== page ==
Former House Speaker Newt Gingrich wants a piece of the action in the debate over the best way to simplify the tax code, and he wants voters to know he’s been talking about the flat tax for years.
While Republican presidential candidate Herman Cain got the conversation started by proposing his “9-9-9” plan, and Texas Gov. Rick Perry has announced that he’ll propose a national flat tax on Tuesday, on Monday, Gingrich’s campaign sent reporters a document saying he is a “long time advocate of [an] optional flat tax plan” with quotations dating back to the nineties proving it.
Gingrich’s plan includes the option of paying a 15 percent or less flat tax, or paying taxes under the current structure.
According to Gingrich’s campaign, in 1997, as Speaker of the House, he said, “There are things I would like to do like a flat tax with virtual elimination of the IRS.”
In 2005, he wrote in Steve Forbes’ book about the flat tax that, “I believe there is a real opportunity for a similar grass roots revolution imposing the flat tax on Washington. As people learn how much money and time they can save through a flat tax, they are going to demand a simple alternative to the complexity and uncertainty of the Internal Revenue Service.”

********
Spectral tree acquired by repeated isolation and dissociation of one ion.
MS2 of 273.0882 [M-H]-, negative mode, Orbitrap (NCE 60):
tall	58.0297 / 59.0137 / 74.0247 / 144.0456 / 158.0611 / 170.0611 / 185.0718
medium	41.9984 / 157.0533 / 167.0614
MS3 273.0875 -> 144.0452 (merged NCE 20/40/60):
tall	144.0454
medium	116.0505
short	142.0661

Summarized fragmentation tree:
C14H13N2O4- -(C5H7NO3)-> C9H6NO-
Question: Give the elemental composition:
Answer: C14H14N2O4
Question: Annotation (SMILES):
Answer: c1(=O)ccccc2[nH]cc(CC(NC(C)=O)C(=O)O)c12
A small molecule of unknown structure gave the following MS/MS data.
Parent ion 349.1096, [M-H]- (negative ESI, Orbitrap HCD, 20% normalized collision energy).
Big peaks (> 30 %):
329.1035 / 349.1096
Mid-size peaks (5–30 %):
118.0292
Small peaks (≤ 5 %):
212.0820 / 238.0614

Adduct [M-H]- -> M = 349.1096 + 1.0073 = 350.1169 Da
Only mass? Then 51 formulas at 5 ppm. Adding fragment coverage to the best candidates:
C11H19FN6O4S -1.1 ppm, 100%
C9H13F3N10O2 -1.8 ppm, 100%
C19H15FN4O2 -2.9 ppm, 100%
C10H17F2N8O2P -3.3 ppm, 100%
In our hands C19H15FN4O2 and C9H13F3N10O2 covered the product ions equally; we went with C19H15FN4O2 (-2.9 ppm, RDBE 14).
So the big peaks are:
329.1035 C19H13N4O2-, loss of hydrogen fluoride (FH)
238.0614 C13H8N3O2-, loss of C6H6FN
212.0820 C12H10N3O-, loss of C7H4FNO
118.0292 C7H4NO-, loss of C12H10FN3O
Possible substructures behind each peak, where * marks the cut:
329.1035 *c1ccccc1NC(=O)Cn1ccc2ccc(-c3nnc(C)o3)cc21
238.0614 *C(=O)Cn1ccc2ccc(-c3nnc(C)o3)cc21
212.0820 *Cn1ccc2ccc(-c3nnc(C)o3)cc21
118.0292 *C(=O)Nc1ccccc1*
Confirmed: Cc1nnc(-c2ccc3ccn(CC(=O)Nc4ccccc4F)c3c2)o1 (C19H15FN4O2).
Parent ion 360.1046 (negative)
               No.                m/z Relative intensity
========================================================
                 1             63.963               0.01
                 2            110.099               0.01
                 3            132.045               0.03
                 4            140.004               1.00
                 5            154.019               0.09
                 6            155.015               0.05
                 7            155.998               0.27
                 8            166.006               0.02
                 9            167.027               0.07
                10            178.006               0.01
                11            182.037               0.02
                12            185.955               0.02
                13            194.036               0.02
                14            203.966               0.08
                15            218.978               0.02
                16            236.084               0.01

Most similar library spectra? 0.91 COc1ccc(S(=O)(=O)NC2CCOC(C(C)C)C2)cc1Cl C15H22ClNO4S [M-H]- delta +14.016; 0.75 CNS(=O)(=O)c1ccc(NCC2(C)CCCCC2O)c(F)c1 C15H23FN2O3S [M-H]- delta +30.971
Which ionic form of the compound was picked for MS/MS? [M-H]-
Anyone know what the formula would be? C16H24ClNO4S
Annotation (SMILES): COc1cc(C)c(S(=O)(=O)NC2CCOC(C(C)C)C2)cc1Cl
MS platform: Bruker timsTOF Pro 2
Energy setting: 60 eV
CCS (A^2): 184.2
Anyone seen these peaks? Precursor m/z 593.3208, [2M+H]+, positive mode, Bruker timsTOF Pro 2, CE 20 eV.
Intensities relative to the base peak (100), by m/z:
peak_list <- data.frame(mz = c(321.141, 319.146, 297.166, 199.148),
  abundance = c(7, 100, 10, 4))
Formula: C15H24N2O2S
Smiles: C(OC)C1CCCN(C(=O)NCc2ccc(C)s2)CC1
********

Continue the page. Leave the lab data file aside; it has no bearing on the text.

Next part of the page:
In a 2008 National Review op-ed, Gingrich wrote that, “An optional flat tax would save taxpayers more than $100 billion per year and reduce compliance costs by over 90 percent. This is a stimulus package that would have an immediate effect on our American economy.”
On Monday, Gingrich explained his position in an Iowa newspaper, writing that, “we must liberate taxpayers from the IRS tax code, which is why my jobs proposals also calls for an optional flat tax of 15 [percent] or less.”
“All workers and businesses would have the freedom to choose each year to file their income taxes either under the new flat tax option with limited deductions or under the current U.S. income tax code,” he wrote. “Anyone who strongly favors a deduction or credit under the federal government’s current complex income tax system would have the choice to keep filing that way.”